Last-minute White House decision opens more Arctic land to oil leasing

The decision is one of a number of pro-drilling actions taken by the Trump administration in its final days.
The decision is one of a number of pro-drilling actions taken by the Trump administration in its final days.PHOTO: REUTERS

ANCHORAGE, ALASKA (REUTERS) - US President Donald Trump's administration announced on Monday (Jan 4) it has made final its plan to open up vast areas of once-protected Arctic Alaska territory to oil development.

The US Bureau of Land Management released its plan for the National Petroleum Reserve in Alaska (NPR-A), a 23 million-acre (9.2 million hectare) swath of land on the western North Slope. The record, signed by Interior Secretary David Bernhardt on Dec 21, allows lease sales to proceed under relaxed standards.

The decision is one of a number of pro-drilling actions taken by the Trump administration in its final days. On Wednesday, the bureau is scheduled to auction off drilling rights in the Arctic National Wildlife Refuge on the eastern North Slope.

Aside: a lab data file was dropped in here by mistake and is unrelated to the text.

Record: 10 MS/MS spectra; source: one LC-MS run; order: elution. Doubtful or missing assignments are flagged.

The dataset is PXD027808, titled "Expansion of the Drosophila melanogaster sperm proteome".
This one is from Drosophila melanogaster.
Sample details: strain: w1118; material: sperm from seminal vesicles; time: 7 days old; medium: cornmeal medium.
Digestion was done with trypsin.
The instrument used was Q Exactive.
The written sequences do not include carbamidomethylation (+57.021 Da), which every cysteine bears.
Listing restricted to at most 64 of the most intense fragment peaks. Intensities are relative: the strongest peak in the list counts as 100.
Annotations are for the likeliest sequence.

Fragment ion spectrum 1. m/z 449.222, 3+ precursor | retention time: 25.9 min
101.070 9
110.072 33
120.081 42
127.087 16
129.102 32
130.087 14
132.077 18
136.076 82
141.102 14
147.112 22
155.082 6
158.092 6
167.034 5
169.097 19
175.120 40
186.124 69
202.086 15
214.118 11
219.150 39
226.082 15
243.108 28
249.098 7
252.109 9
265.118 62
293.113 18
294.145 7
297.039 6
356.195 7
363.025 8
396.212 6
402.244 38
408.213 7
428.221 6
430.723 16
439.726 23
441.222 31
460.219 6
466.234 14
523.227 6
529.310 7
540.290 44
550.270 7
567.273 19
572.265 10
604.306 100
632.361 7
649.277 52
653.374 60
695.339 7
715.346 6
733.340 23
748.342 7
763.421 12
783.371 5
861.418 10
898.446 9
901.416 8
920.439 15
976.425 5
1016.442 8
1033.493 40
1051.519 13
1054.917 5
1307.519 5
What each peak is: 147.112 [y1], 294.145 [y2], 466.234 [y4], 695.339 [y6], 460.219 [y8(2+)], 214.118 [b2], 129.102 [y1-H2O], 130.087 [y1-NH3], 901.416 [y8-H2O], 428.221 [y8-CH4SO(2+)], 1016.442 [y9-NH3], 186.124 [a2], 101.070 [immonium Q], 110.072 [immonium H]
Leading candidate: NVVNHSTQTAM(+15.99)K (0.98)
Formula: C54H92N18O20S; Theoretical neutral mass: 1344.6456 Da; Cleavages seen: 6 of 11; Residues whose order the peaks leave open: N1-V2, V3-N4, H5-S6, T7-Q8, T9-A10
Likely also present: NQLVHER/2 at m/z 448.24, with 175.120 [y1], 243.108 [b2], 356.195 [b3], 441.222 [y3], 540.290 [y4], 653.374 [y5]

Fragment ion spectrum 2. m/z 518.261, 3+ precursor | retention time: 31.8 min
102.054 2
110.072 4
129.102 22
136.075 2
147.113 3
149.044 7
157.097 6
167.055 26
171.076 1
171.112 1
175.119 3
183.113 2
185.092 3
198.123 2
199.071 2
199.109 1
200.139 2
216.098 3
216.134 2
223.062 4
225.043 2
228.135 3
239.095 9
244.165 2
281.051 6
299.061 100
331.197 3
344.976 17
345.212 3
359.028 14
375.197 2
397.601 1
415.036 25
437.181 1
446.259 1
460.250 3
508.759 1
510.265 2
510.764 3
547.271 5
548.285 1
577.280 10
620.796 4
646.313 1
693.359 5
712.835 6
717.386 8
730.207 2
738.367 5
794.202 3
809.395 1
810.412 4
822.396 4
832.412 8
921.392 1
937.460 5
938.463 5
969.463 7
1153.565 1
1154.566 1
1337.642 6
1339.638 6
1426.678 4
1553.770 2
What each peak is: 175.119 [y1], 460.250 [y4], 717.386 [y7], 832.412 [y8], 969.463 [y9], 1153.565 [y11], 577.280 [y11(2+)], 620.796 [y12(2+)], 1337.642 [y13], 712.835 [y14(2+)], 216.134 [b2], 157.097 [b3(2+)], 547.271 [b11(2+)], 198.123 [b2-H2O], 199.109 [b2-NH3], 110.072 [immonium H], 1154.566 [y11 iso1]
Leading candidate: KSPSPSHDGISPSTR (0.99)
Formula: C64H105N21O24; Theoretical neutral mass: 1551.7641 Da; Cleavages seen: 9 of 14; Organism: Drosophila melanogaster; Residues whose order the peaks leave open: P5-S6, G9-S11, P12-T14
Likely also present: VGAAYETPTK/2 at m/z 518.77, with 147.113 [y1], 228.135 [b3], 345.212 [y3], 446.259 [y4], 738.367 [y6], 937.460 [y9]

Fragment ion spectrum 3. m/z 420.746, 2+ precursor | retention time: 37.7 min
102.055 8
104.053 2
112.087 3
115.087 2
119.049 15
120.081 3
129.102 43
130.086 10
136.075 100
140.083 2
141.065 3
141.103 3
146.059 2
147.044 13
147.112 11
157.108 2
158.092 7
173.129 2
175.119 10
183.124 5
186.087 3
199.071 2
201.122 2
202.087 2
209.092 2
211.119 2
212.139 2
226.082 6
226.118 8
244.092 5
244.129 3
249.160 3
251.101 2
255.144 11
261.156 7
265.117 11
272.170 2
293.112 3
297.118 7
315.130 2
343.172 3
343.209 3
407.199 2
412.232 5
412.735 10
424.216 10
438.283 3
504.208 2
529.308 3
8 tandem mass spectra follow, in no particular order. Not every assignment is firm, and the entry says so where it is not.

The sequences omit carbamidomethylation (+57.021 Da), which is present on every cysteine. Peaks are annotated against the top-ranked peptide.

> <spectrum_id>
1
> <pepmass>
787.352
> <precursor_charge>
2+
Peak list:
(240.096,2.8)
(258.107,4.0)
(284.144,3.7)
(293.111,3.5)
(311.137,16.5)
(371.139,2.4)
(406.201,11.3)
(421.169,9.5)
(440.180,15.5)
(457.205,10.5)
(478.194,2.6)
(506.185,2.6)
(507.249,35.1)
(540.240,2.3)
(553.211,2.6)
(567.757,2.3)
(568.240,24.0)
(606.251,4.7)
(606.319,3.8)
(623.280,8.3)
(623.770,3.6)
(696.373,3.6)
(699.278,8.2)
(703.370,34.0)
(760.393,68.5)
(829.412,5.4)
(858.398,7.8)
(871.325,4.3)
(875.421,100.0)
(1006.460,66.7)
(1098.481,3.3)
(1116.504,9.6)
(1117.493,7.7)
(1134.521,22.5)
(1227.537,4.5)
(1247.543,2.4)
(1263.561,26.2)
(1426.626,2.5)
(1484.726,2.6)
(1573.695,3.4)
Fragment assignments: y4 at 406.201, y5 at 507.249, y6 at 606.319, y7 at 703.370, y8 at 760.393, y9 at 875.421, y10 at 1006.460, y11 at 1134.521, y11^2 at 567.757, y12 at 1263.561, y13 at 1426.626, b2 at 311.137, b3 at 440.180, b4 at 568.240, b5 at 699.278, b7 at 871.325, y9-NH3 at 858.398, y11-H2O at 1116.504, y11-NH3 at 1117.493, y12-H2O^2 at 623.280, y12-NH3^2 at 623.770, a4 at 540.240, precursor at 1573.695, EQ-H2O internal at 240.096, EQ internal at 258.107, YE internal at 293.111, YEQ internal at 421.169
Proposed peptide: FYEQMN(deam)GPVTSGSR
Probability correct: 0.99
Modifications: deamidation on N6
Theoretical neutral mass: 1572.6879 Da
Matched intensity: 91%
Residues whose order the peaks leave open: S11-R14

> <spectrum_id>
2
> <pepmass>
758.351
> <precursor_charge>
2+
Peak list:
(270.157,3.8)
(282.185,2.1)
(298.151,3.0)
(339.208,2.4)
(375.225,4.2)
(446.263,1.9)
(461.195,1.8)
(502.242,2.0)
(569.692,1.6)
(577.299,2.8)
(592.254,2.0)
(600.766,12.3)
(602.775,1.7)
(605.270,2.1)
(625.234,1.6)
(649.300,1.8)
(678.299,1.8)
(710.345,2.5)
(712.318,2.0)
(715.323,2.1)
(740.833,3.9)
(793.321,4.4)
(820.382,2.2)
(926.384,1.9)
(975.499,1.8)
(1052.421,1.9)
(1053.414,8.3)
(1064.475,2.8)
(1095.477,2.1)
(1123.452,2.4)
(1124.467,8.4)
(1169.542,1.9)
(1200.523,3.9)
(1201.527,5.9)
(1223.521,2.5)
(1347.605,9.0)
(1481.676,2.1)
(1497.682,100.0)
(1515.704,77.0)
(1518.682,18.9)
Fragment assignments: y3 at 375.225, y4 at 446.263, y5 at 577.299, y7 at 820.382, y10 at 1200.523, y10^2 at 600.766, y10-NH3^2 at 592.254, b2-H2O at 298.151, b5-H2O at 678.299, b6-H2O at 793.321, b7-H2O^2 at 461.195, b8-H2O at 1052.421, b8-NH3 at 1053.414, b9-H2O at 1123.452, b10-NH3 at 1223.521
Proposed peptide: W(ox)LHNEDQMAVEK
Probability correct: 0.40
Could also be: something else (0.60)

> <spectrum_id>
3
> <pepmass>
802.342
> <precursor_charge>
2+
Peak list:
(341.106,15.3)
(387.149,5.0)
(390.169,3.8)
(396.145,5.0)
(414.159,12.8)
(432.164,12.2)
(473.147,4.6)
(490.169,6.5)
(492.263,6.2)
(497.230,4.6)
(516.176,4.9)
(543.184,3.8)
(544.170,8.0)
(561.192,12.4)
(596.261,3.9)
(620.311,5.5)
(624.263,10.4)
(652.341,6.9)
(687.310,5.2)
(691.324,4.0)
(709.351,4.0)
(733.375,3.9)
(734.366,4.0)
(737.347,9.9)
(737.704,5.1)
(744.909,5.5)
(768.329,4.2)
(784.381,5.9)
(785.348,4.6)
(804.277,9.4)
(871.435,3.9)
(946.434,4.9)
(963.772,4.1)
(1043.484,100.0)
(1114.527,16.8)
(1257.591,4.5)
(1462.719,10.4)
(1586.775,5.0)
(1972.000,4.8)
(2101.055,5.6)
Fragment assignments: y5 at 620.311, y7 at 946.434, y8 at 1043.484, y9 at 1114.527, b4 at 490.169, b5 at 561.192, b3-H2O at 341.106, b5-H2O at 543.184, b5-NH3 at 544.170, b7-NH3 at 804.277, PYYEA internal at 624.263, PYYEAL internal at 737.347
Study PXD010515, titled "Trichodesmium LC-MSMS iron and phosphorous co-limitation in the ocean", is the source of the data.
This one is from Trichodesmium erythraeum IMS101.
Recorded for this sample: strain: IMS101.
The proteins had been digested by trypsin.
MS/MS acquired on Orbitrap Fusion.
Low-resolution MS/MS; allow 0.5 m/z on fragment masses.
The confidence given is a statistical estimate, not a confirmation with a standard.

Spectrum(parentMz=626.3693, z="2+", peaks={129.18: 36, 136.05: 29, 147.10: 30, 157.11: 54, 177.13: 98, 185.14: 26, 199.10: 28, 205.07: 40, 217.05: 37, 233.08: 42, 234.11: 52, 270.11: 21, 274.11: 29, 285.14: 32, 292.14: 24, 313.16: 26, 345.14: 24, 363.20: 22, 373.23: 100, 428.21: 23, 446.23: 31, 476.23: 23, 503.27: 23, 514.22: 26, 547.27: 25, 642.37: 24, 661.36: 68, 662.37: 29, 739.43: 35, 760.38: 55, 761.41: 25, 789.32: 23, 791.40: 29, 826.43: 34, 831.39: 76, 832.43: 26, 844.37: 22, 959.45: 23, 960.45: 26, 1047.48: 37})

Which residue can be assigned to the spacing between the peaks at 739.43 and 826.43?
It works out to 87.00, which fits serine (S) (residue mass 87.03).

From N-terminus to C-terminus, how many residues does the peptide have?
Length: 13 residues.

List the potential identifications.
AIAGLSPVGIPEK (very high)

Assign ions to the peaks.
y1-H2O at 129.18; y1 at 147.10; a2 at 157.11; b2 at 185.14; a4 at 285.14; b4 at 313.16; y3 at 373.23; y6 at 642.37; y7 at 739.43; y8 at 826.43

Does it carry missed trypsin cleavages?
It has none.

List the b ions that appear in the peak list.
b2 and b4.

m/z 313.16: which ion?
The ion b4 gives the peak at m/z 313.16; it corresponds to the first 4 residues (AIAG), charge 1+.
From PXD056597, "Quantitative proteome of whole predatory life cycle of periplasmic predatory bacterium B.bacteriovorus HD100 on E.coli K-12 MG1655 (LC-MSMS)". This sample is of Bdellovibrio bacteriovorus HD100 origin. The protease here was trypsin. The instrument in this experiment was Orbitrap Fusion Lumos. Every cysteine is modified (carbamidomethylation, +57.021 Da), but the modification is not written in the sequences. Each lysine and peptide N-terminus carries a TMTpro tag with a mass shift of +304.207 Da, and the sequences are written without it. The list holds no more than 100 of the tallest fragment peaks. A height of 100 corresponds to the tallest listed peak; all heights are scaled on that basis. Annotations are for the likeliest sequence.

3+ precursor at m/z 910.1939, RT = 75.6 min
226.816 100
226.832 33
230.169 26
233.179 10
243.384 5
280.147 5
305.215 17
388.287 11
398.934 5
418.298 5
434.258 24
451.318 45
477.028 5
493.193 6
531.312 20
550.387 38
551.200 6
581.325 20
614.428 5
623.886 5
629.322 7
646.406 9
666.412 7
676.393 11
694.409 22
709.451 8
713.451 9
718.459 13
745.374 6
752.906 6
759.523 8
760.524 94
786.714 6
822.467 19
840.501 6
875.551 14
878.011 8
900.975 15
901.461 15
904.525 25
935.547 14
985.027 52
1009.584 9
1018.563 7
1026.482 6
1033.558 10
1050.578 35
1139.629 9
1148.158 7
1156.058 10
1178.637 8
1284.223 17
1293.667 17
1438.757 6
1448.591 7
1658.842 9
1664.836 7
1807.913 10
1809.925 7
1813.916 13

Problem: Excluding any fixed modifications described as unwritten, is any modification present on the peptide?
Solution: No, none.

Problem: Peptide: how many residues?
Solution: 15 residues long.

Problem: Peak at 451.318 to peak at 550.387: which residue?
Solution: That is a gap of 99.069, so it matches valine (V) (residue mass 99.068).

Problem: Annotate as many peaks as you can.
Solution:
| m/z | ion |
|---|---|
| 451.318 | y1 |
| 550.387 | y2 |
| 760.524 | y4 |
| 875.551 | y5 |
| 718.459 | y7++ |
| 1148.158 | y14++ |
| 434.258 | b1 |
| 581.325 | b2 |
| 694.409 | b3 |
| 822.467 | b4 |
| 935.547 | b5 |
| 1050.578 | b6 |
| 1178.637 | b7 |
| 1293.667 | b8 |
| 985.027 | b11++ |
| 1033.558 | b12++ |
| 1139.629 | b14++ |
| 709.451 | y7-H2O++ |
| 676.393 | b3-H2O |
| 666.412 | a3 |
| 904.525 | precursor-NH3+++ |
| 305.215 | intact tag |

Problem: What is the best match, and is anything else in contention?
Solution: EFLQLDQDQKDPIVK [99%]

The plan allows oil development on about 80 per cent of the reserve. Under Obama-era rules, about half of the reserve was available for leasing, with the other half protected for environmental and indigenous reasons.

The Trump plan allows leasing in vast Teshekpuk Lake, the largest lake in Arctic Alaska and a haven for migrating birds and wildlife. Teshekpuk Lake has been off-limits to leasing since the Reagan administration.

"We are expanding access to our nation's great energy potential and providing for economic opportunities and job creation for both Alaska Natives and our nation," said Casey Hammond, principal deputy secretary for the Department of the Interior.

It is unclear whether making this acreage available will boost Alaskan oil production, which peaked more than 30 years ago at 2 million barrels per day. The state now produces roughly 500,000 bpd of crude.

The NPR-A decision got a swift response from environmentalists who have already sued to overturn the plan.

"On its way out the door, this administration is sticking to its blunt and destructive approach to management solely for oil development," said David Krause, assistant Alaska director for The Wilderness Society, in a statement.